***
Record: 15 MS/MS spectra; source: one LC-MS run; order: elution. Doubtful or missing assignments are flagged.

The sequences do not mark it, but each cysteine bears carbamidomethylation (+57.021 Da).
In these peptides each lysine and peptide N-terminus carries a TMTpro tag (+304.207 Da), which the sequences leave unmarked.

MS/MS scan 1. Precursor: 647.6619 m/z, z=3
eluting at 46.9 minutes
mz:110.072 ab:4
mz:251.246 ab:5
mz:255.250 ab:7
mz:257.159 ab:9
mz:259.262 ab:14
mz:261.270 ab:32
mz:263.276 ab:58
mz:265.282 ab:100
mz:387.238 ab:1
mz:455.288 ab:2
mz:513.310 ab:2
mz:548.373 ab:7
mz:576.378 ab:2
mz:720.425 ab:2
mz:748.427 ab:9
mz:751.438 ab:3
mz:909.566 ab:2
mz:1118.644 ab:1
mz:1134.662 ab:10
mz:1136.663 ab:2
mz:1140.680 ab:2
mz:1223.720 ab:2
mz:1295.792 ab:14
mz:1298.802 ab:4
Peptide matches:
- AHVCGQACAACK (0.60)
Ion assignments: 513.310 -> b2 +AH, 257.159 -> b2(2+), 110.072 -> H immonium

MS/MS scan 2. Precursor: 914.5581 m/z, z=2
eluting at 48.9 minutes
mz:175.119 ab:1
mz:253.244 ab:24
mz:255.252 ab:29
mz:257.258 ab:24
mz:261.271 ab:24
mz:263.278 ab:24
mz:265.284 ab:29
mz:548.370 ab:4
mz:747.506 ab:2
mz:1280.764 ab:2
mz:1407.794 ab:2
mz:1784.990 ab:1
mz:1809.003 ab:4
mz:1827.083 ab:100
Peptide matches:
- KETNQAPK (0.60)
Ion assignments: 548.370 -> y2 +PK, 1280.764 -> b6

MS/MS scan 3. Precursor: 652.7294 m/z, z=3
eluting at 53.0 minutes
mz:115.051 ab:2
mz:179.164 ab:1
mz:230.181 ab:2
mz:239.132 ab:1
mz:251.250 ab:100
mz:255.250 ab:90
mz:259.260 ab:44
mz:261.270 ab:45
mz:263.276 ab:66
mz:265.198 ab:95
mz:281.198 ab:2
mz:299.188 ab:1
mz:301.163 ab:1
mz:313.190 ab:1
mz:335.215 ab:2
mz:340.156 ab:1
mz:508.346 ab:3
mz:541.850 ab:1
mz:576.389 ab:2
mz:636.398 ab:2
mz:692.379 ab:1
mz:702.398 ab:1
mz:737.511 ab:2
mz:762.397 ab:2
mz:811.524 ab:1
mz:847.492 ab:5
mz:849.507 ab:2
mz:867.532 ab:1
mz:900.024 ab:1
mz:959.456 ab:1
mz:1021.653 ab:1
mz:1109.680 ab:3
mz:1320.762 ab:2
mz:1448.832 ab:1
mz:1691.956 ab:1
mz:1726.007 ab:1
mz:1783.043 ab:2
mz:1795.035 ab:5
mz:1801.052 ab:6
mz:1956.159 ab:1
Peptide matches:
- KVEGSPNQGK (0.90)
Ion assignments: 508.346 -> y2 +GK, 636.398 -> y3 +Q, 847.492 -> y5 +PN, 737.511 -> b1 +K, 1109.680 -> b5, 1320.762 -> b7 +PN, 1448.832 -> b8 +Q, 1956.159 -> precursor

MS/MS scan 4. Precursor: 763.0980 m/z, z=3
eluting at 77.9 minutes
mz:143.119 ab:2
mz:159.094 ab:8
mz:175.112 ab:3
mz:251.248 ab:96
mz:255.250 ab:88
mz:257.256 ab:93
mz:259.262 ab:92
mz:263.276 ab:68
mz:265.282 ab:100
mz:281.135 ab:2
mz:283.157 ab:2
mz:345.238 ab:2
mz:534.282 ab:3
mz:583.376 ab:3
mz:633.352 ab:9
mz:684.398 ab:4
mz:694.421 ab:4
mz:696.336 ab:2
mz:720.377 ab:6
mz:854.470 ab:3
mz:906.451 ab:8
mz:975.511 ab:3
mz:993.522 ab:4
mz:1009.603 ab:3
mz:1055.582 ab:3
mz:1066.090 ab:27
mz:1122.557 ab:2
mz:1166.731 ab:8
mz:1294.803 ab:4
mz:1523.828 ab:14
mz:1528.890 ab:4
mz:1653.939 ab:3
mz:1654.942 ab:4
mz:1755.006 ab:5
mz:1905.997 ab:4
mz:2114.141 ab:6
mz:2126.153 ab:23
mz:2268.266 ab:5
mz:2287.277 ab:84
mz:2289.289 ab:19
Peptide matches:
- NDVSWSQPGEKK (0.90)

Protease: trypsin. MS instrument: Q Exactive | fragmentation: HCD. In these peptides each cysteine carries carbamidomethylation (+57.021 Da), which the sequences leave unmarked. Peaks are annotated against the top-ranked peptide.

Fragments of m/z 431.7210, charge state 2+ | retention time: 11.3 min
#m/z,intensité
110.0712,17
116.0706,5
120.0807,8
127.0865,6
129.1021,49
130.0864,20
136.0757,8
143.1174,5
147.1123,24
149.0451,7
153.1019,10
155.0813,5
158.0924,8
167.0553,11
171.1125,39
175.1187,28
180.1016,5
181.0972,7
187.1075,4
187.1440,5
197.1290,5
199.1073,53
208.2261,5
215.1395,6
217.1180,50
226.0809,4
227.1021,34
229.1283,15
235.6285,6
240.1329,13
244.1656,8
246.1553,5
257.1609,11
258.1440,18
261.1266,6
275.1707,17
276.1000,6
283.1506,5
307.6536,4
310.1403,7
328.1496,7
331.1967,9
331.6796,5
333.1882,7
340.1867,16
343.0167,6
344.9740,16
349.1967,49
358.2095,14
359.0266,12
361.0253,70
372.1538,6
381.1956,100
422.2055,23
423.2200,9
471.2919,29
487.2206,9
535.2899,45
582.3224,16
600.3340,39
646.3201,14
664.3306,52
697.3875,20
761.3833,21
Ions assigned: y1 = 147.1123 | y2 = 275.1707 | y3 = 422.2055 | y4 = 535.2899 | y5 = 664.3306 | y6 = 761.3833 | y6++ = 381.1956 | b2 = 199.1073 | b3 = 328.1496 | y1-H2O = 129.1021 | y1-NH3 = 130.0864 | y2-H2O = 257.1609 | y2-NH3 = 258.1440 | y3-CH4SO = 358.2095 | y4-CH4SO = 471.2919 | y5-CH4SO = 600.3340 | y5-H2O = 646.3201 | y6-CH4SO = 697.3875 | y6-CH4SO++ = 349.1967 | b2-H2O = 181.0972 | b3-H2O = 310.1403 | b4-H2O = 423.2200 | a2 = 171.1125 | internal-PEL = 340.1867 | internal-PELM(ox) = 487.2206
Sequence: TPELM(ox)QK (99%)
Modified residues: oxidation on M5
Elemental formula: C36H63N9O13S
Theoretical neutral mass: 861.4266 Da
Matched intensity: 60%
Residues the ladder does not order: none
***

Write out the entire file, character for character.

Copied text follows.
Record: 15 MS/MS spectra; source: one LC-MS run; order: elution. Doubtful or missing assignments are flagged.

The sequences do not mark it, but each cysteine bears carbamidomethylation (+57.021 Da).
In these peptides each lysine and peptide N-terminus carries a TMTpro tag (+304.207 Da), which the sequences leave unmarked.

MS/MS scan 1. Precursor: 647.6619 m/z, z=3
eluting at 46.9 minutes
mz:110.072 ab:4
mz:251.246 ab:5
mz:255.250 ab:7
mz:257.159 ab:9
mz:259.262 ab:14
mz:261.270 ab:32
mz:263.276 ab:58
mz:265.282 ab:100
mz:387.238 ab:1
mz:455.288 ab:2
mz:513.310 ab:2
mz:548.373 ab:7
mz:576.378 ab:2
mz:720.425 ab:2
mz:748.427 ab:9
mz:751.438 ab:3
mz:909.566 ab:2
mz:1118.644 ab:1
mz:1134.662 ab:10
mz:1136.663 ab:2
mz:1140.680 ab:2
mz:1223.720 ab:2
mz:1295.792 ab:14
mz:1298.802 ab:4
Peptide matches:
- AHVCGQACAACK (0.60)
Ion assignments: 513.310 -> b2 +AH, 257.159 -> b2(2+), 110.072 -> H immonium

MS/MS scan 2. Precursor: 914.5581 m/z, z=2
eluting at 48.9 minutes
mz:175.119 ab:1
mz:253.244 ab:24
mz:255.252 ab:29
mz:257.258 ab:24
mz:261.271 ab:24
mz:263.278 ab:24
mz:265.284 ab:29
mz:548.370 ab:4
mz:747.506 ab:2
mz:1280.764 ab:2
mz:1407.794 ab:2
mz:1784.990 ab:1
mz:1809.003 ab:4
mz:1827.083 ab:100
Peptide matches:
- KETNQAPK (0.60)
Ion assignments: 548.370 -> y2 +PK, 1280.764 -> b6

MS/MS scan 3. Precursor: 652.7294 m/z, z=3
eluting at 53.0 minutes
mz:115.051 ab:2
mz:179.164 ab:1
mz:230.181 ab:2
mz:239.132 ab:1
mz:251.250 ab:100
mz:255.250 ab:90
mz:259.260 ab:44
mz:261.270 ab:45
mz:263.276 ab:66
mz:265.198 ab:95
mz:281.198 ab:2
mz:299.188 ab:1
mz:301.163 ab:1
mz:313.190 ab:1
mz:335.215 ab:2
mz:340.156 ab:1
mz:508.346 ab:3
mz:541.850 ab:1
mz:576.389 ab:2
mz:636.398 ab:2
mz:692.379 ab:1
mz:702.398 ab:1
mz:737.511 ab:2
mz:762.397 ab:2
mz:811.524 ab:1
mz:847.492 ab:5
mz:849.507 ab:2
mz:867.532 ab:1
mz:900.024 ab:1
mz:959.456 ab:1
mz:1021.653 ab:1
mz:1109.680 ab:3
mz:1320.762 ab:2
mz:1448.832 ab:1
mz:1691.956 ab:1
mz:1726.007 ab:1
mz:1783.043 ab:2
mz:1795.035 ab:5
mz:1801.052 ab:6
mz:1956.159 ab:1
Peptide matches:
- KVEGSPNQGK (0.90)
Ion assignments: 508.346 -> y2 +GK, 636.398 -> y3 +Q, 847.492 -> y5 +PN, 737.511 -> b1 +K, 1109.680 -> b5, 1320.762 -> b7 +PN, 1448.832 -> b8 +Q, 1956.159 -> precursor

MS/MS scan 4. Precursor: 763.0980 m/z, z=3
eluting at 77.9 minutes
mz:143.119 ab:2
mz:159.094 ab:8
mz:175.112 ab:3
mz:251.248 ab:96
mz:255.250 ab:88
mz:257.256 ab:93
mz:259.262 ab:92
mz:263.276 ab:68
mz:265.282 ab:100
mz:281.135 ab:2
mz:283.157 ab:2
mz:345.238 ab:2
mz:534.282 ab:3
mz:583.376 ab:3
mz:633.352 ab:9
mz:684.398 ab:4
mz:694.421 ab:4
mz:696.336 ab:2
mz:720.377 ab:6
mz:854.470 ab:3
mz:906.451 ab:8
mz:975.511 ab:3
mz:993.522 ab:4
mz:1009.603 ab:3
mz:1055.582 ab:3
mz:1066.090 ab:27
mz:1122.557 ab:2
mz:1166.731 ab:8
mz:1294.803 ab:4
mz:1523.828 ab:14
mz:1528.890 ab:4
mz:1653.939 ab:3
mz:1654.942 ab:4
mz:1755.006 ab:5
mz:1905.997 ab:4
mz:2114.141 ab:6
mz:2126.153 ab:23
mz:2268.266 ab:5
mz:2287.277 ab:84
mz:2289.289 ab:19
Peptide matches:
- NDVSWSQPGEKK (0.90)

Protease: trypsin. MS instrument: Q Exactive | fragmentation: HCD. In these peptides each cysteine carries carbamidomethylation (+57.021 Da), which the sequences leave unmarked. Peaks are annotated against the top-ranked peptide.

Fragments of m/z 431.7210, charge state 2+ | retention time: 11.3 min
#m/z,intensité
110.0712,17
116.0706,5
120.0807,8
127.0865,6
129.1021,49
130.0864,20
136.0757,8
143.1174,5
147.1123,24
149.0451,7
153.1019,10
155.0813,5
158.0924,8
167.0553,11
171.1125,39
175.1187,28
180.1016,5
181.0972,7
187.1075,4
187.1440,5
197.1290,5
199.1073,53
208.2261,5
215.1395,6
217.1180,50
226.0809,4
227.1021,34
229.1283,15
235.6285,6
240.1329,13
244.1656,8
246.1553,5
257.1609,11
258.1440,18
261.1266,6
275.1707,17
276.1000,6
283.1506,5
307.6536,4
310.1403,7
328.1496,7
331.1967,9
331.6796,5
333.1882,7
340.1867,16
343.0167,6
344.9740,16
349.1967,49
358.2095,14
359.0266,12
361.0253,70
372.1538,6
381.1956,100
422.2055,23
423.2200,9
471.2919,29
487.2206,9
535.2899,45
582.3224,16
600.3340,39
646.3201,14
664.3306,52
697.3875,20
761.3833,21
Ions assigned: y1 = 147.1123 | y2 = 275.1707 | y3 = 422.2055 | y4 = 535.2899 | y5 = 664.3306 | y6 = 761.3833 | y6++ = 381.1956 | b2 = 199.1073 | b3 = 328.1496 | y1-H2O = 129.1021 | y1-NH3 = 130.0864 | y2-H2O = 257.1609 | y2-NH3 = 258.1440 | y3-CH4SO = 358.2095 | y4-CH4SO = 471.2919 | y5-CH4SO = 600.3340 | y5-H2O = 646.3201 | y6-CH4SO = 697.3875 | y6-CH4SO++ = 349.1967 | b2-H2O = 181.0972 | b3-H2O = 310.1403 | b4-H2O = 423.2200 | a2 = 171.1125 | internal-PEL = 340.1867 | internal-PELM(ox) = 487.2206
Sequence: TPELM(ox)QK (99%)
Modified residues: oxidation on M5
Elemental formula: C36H63N9O13S
Theoretical neutral mass: 861.4266 Da
Matched intensity: 60%
Residues the ladder does not order: none